Over a year ago, Stanford's IT community created the website, "Elimination of Harmful Language Initiative," which was reported on by the Wall Street Journal and other news outlets in late 2022. The controversial website was subsequently made unavailable to those who didn't have a Stanford log-in account.  And shortly after, the website was removed. Whether or not the glossary is still being used (some people at Stanford indicate, behind the scenes, it still is being used), the questions arise: How did Stanford's IT staff have the hundreds and even thousands of hours to engage in these activities, how did the head of Stanford's IT department believe his department had the authority to create this glossary and without faculty and other oversight, did no one pay attention to the Leonard Law that prohibits speech codes of this nature, and how is it possible the president and provost at the time were not aware of these activities?


Our July 28, 2023 Newsletter more recently has reported on somewhat similar DEI glossaries that have been adopted by schools, nonprofits and other entities around the country, and again, without discussion or approval by the relevant faculty and school governing bodies but solely by action of school administrators, to say nothing of First Amendment rights and laws in some states including California that prohibit schools from adopting speech codes.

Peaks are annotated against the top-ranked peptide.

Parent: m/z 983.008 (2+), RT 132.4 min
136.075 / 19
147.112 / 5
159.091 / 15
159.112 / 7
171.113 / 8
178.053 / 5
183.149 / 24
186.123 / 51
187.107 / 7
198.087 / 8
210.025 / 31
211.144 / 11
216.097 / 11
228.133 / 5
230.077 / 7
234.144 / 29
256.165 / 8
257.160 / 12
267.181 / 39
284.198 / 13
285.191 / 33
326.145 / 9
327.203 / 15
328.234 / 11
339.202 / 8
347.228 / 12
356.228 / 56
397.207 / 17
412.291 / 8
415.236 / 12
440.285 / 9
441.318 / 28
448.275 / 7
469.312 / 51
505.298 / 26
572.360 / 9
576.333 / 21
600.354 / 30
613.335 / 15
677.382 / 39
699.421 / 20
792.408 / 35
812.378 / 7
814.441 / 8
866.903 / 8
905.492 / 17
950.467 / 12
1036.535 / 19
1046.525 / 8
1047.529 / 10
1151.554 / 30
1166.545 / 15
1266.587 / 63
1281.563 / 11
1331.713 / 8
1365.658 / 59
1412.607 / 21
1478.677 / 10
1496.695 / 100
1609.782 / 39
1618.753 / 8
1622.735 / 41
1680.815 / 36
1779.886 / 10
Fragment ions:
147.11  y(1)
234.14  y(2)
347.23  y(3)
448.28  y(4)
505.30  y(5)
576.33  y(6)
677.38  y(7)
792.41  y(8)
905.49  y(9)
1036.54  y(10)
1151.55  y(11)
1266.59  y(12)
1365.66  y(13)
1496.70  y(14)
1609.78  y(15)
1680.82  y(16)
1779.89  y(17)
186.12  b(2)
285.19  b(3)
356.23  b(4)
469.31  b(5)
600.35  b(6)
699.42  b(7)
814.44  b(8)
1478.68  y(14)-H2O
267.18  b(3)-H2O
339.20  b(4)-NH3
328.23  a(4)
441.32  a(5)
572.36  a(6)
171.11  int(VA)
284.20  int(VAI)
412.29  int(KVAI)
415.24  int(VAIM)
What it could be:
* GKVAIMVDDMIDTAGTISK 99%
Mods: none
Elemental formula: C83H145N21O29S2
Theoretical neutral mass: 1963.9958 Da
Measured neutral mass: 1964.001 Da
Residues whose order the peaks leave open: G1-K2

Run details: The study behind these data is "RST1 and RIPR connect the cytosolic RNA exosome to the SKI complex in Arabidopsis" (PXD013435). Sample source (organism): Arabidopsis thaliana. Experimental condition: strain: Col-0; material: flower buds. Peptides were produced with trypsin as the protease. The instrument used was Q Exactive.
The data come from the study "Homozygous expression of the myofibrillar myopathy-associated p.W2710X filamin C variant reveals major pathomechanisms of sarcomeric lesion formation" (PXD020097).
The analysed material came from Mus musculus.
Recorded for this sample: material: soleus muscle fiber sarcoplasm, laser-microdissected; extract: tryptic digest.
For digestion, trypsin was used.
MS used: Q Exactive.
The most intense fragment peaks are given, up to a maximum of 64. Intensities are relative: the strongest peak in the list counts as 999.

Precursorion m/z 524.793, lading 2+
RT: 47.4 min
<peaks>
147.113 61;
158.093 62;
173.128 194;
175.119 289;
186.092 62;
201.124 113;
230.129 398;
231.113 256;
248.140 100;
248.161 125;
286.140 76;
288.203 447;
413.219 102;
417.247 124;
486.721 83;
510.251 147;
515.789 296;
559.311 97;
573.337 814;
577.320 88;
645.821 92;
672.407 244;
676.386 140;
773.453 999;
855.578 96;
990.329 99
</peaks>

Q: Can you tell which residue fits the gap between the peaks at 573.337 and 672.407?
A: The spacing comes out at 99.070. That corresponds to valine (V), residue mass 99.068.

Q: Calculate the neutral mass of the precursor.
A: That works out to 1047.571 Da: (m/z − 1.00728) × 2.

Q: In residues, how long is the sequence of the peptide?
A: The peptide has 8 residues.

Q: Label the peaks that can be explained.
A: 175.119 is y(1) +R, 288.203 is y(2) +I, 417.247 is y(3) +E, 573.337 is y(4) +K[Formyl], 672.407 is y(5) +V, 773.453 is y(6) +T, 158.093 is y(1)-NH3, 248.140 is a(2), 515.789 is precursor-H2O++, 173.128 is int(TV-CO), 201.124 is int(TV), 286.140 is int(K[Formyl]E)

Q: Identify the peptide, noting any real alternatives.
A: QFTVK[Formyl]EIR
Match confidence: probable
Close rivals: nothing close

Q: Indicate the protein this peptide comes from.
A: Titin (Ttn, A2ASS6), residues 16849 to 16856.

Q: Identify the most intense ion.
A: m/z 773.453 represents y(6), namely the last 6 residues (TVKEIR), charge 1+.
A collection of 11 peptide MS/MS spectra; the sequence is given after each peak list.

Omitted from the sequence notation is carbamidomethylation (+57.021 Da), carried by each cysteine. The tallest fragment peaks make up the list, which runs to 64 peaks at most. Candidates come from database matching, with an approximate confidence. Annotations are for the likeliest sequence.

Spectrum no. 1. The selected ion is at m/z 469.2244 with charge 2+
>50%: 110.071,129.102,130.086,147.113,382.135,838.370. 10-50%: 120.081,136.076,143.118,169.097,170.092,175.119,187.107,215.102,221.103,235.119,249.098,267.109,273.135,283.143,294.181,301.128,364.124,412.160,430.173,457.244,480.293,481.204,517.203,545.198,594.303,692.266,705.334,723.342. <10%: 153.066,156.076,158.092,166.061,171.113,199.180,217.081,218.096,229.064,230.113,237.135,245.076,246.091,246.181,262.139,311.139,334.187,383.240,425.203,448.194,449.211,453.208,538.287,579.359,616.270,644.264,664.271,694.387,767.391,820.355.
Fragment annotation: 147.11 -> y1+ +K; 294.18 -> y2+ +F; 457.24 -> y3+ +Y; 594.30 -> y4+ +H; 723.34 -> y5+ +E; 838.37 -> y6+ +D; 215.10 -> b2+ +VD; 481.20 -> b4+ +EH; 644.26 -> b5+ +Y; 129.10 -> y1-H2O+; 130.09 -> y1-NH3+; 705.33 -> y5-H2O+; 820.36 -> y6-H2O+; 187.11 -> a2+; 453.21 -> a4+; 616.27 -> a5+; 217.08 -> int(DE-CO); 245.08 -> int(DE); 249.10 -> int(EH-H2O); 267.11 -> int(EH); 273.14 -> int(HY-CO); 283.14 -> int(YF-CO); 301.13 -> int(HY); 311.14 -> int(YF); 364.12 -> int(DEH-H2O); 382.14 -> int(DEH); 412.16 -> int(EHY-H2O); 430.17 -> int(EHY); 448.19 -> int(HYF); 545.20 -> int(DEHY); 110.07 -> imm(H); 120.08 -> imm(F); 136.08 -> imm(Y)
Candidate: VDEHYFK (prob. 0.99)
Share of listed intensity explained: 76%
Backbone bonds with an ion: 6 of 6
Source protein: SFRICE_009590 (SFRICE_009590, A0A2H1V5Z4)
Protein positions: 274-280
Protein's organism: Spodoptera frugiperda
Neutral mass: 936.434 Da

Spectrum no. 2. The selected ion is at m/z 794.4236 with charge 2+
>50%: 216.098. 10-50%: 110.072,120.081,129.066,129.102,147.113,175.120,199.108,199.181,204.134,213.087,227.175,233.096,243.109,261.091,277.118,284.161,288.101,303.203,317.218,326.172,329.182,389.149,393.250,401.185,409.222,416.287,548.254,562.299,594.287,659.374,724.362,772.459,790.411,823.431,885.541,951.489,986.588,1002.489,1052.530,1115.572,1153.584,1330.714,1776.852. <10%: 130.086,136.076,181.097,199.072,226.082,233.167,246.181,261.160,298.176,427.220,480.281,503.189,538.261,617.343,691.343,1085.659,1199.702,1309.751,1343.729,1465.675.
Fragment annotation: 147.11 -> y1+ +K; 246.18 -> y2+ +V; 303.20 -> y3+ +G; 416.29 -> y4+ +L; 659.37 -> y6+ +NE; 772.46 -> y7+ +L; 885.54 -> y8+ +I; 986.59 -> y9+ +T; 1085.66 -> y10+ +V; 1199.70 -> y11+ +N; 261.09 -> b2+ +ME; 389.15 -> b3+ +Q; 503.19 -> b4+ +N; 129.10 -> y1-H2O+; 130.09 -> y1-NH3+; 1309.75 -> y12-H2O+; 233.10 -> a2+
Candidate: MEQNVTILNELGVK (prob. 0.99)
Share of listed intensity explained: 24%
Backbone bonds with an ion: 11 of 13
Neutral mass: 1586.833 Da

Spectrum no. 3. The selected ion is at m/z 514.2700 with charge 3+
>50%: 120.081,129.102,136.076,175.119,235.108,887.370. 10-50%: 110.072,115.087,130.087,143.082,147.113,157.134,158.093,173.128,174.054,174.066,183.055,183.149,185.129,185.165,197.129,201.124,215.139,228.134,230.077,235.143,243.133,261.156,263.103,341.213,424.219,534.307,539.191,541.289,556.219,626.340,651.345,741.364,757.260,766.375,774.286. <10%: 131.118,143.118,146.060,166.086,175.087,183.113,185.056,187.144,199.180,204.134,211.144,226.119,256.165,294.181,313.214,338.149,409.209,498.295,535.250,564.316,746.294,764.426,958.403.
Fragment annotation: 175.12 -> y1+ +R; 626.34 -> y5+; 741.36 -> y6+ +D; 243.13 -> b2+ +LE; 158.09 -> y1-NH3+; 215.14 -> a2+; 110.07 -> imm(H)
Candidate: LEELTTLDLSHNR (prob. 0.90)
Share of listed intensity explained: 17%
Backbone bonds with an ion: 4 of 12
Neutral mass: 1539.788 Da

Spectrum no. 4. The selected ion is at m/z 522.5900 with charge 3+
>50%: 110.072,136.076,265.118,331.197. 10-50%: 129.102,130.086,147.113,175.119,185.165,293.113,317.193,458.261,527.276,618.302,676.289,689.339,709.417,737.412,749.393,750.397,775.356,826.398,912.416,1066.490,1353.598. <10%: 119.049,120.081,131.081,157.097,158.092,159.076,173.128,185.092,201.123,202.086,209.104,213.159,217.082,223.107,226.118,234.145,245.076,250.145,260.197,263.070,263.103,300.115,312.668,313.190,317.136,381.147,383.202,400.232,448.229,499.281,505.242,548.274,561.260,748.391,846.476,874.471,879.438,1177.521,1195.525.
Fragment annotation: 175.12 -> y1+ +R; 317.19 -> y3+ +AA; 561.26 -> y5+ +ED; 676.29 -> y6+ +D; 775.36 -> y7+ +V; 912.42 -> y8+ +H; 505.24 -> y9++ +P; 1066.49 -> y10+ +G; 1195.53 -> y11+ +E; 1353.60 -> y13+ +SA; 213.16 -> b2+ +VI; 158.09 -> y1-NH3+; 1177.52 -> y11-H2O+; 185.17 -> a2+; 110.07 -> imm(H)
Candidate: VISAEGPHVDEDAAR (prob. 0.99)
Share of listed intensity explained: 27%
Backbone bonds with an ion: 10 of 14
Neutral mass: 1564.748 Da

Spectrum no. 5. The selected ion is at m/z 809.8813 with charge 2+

Examples of harmful words and phrases listed at Stanford's EHLI website had included American, basket case, black box, blind review, brown bag, chief (even though the CIO’s official title was still Chief Information Officer), freshman, gentlemen, grandfathered, he, immigrant, ladies, master list, prisoner, prostitute, sanity check, she, submit, survivor, tone deaf, trigger warning, walk-in, webmaster. . . and nearly 100 more. Examples of words in the typical DEI glossaries include color-blindness, cultural fluency, deficit-minded language, equity, equity-minded, institutional racism, merit ("merit protects White privilege under the guise of standards"), microaggressions, minoritized, obligation gap, oppression, power, prejudice, privilege, reverse racism, structural racism, white immunity, white privilege and white racism plus 25 or more other words and phrases. A PDF copy of the DEIA Glossary for the California Community College System is posted here.


See the Stanford IT community's list of harmful words and harmful word substitutions by clicking the PDF button below:





See former Stanford President Marc Tessier-Lavigne's January 4, 2023 letter to the community about this project here.